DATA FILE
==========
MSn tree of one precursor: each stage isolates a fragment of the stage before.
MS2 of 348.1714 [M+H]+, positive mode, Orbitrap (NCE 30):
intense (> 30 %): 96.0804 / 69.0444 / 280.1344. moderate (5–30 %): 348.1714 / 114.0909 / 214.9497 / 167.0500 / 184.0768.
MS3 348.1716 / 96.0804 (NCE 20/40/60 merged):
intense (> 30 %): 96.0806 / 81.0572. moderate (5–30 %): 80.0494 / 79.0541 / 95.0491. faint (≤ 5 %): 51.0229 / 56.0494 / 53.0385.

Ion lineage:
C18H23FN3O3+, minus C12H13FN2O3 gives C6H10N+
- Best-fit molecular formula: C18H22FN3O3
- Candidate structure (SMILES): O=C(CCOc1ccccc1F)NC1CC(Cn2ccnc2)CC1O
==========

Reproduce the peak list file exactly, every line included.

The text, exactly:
MSn tree of one precursor: each stage isolates a fragment of the stage before.
MS2 of 348.1714 [M+H]+, positive mode, Orbitrap (NCE 30):
intense (> 30 %): 96.0804 / 69.0444 / 280.1344. moderate (5–30 %): 348.1714 / 114.0909 / 214.9497 / 167.0500 / 184.0768.
MS3 348.1716 / 96.0804 (NCE 20/40/60 merged):
intense (> 30 %): 96.0806 / 81.0572. moderate (5–30 %): 80.0494 / 79.0541 / 95.0491. faint (≤ 5 %): 51.0229 / 56.0494 / 53.0385.

Ion lineage:
C18H23FN3O3+, minus C12H13FN2O3 gives C6H10N+
- Best-fit molecular formula: C18H22FN3O3
- Candidate structure (SMILES): O=C(CCOc1ccccc1F)NC1CC(Cn2ccnc2)CC1O